Tuesday, December 4, 2012

King Biscuit

Today I'd like to introduce you to Michael Loyd Gray, author of King Biscuit.

Michael's book is published by Tempest Books and the genre is American literary fiction. Right now, the author is doing a promo tour with Goddess Fish, from November 26th until December 7th.

What is this book about? Well, it's 1966 and the Beatles have taken over the airways. Star Trek is in its first season on NBC and 39,000 American troops are stationed in Vietnam.

A war is going on Argus, Illinois as well, between 16-year-old Billy Ray Fleener and his father. While his father dreams of Billy Ray joingin the family business, Billy Ray dreams of moving to California, becoming a surfer and getting into Margie Heinrich's pants - not necessarily in that order. Instead, he gets a summer laying pipe and the dubious distinction of town hero after saving Purdy Boy, the mayor's wife's dachshund.

When his beloved uncle and role model Mitch is killed in combat, Billy Ray feels like he must leave Argus or be stuck there forever. With little more than the clothes on his back, he hops a bus for Helena, Arkansas to visit Mitch's grave. Along the way he meets up with a cast of character as varied and polarized as America itself - from a marine captain home on leave to a band of hippies bound for Graceland. Each teaches him something about love, loyalty, and the true meaning of freedom. But what Billy Ray really learns is that everyone has the power to define who they are. He may have left Argus as a boy, he returns as a man.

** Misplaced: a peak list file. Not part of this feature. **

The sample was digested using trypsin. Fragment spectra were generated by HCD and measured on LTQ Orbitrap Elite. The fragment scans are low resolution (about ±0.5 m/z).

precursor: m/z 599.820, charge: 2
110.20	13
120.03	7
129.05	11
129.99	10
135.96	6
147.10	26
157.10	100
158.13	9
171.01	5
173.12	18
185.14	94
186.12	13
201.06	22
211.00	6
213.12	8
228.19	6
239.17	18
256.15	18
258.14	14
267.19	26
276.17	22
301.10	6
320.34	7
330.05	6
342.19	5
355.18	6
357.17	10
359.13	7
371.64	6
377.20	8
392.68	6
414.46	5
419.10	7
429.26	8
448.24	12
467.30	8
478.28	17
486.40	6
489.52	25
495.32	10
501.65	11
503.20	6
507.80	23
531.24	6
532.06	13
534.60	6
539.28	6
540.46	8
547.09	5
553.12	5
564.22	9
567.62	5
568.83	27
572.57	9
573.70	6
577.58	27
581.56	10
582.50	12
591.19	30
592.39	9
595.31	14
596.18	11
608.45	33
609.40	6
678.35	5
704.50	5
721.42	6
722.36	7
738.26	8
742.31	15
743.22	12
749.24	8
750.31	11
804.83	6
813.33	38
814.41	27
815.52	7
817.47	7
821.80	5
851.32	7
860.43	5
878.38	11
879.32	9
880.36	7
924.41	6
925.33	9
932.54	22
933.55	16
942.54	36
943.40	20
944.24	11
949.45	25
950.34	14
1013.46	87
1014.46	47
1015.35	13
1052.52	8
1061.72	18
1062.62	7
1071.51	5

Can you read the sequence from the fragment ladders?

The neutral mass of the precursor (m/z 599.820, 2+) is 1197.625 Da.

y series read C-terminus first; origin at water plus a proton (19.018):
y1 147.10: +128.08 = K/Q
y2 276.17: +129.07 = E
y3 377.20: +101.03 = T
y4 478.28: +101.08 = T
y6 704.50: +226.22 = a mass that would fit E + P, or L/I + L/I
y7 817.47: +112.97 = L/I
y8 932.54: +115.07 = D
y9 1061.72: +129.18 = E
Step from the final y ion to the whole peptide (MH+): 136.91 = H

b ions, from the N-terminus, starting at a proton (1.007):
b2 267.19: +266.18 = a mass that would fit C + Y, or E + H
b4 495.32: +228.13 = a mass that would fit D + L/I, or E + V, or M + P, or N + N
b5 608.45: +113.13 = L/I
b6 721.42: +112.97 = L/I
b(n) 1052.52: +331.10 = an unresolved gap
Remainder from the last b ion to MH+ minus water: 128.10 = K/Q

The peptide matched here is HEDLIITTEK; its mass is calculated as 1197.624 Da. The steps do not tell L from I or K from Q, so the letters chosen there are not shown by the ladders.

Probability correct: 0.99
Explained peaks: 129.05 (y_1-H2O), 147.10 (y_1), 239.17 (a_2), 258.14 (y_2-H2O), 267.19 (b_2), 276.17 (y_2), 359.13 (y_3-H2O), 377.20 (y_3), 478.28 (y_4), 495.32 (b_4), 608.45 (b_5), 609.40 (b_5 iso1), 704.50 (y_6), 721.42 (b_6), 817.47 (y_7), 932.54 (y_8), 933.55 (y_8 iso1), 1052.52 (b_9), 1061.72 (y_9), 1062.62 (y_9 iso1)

I asked Michael what inspired him to write this novel and how he created the characters for it. This is what he answered:

I guess King Biscuit came to me in part because I have always had fond memories of the 60s—especially the music. It seemed like a great time to set a coming of age story because the country itself was so unsettled and chaotic and in some ways the country, too, was struggling to come of age. Vietnam cast a long and ominous shadow on America in those days and the music was a perpetual soundtrack to our lives and so both Vietnam and music lurk in the shadows of King Biscuit. Coming of age in those days was so different than now – less reliance on technology and so less obsession with devices and more emphasis on people – conversation. There were no cell phones, no laptops, simpler cars, not many television channels. Simpler often really is better. As Scotty says in Star Trek IV—“The more you overtake the plumbing, the easier it is to stop up the drain.”

 As for my main character, Billy Ray Fleener – I just wanted a regular kid for the part, but one who senses his world in small and narrow Argus, Illinois, can’t possibly be all there is, and so he’s very willing to leave it for adventure and to see how it all affects him. Once I had placed him in an initial scene I learned more and more about who he was – what he thought about, where he felt he might end up. We learn about our characters as we go. We watch them and listen to them in their first scenes and then we are able to help them evolve.
Michael will be awarding a $25.00 Amazon Gift Card to a randomly drawn commenter during the tour.



  1. It must be a pleasure writing about a time you loved! It is like a homage to the 60s in a way. Thanks for sharing!


  2. I agree that it would be nice to return to simplier lives. People think I am old fashioned since I don't have a smart phone but they seem tied to their phones rather than interacting with one another. I agree with your conclusions.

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  3. Sounds like a great read.


  4. I'm an analog gal at heart!


  5. Well done on writing something that will suit male readers, escpecially young ones. Plus this book should teach them of a time when video games weren't so prevalent.


  6. There is something rather wonderful about the 60's.